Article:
While the sale may have helped Redstone and NAI, unsecured creditors for Midway Games are claiming that Redstone and NAI effectively sacrificed the video game company to salvage NAI's stakes in CBS and Viacom.

With Midway running dangerously low on cash, The Deal reports that a central issue in bankruptcy proceedings is whether or not the company can draw down on cash that Thomas now claims as collateral.

Milbank's Linda Dakin-Grimm and other lawyers from the firm are advising Midway's unsecured creditors committee, which has been taking Thomas, Redstone, and NAI to task over the deal.

Thomas, represented by Kramer Levin, has testified that he first heard about the Midway sale in mid-November when he received a call from Shearman M&A partners Creighton Condon and Peter Lyons, who were advising Redstone and NAI on the sale and whom Thomas knew from a prior business relationship.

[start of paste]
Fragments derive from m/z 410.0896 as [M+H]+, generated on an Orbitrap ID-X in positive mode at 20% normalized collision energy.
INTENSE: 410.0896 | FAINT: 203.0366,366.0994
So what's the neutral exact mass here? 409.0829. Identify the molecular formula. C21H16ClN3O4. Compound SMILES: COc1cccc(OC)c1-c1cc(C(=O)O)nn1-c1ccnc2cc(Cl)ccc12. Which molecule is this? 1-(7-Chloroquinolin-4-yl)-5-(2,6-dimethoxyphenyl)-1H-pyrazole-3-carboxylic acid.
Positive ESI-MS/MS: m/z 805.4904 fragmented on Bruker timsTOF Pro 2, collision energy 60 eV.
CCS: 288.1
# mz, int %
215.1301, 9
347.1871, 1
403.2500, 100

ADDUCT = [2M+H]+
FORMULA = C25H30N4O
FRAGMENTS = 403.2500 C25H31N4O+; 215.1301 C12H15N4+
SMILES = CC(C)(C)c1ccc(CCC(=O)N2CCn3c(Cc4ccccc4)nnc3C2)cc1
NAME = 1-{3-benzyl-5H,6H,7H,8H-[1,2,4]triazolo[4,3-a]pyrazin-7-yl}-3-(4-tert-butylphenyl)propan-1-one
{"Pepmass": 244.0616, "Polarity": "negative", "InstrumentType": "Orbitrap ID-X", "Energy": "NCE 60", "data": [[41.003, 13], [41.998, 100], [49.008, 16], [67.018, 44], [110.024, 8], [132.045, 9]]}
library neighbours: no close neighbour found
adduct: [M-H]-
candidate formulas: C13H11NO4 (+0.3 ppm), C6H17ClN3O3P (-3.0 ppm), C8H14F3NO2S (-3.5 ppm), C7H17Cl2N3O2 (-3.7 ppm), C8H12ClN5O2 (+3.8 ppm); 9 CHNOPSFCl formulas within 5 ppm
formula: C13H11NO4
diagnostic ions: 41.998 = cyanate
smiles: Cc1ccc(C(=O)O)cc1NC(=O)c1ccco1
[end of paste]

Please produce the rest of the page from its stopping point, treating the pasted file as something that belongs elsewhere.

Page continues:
But The Deal reports that U.S. bankruptcy judge Kevin Gross in Delaware appears to harbor suspicions about the low sale price for Midway last fall.

"This is a game company, but that did not give [NAI] the right to treat a public company as if it were a toy," a transcript shows the judge saying in an April hearing. "The fact . . . that acquisition holdings for an investment of $100,000 stands before creditors who invested millions of dollars in Midway is something that the court can't ignore."

Bankruptcy records show that Midway's Chapter 11 counsel at Blank Rome have so far billed the company for nearly $165,000 in fees and expenses. Dewey & LeBoeuf, which is serving as counsel to Midway's board of directors, has submitted bills for roughly $51,000. And Milbank has so far billed the creditors committee for $105,000 in fees and expenses.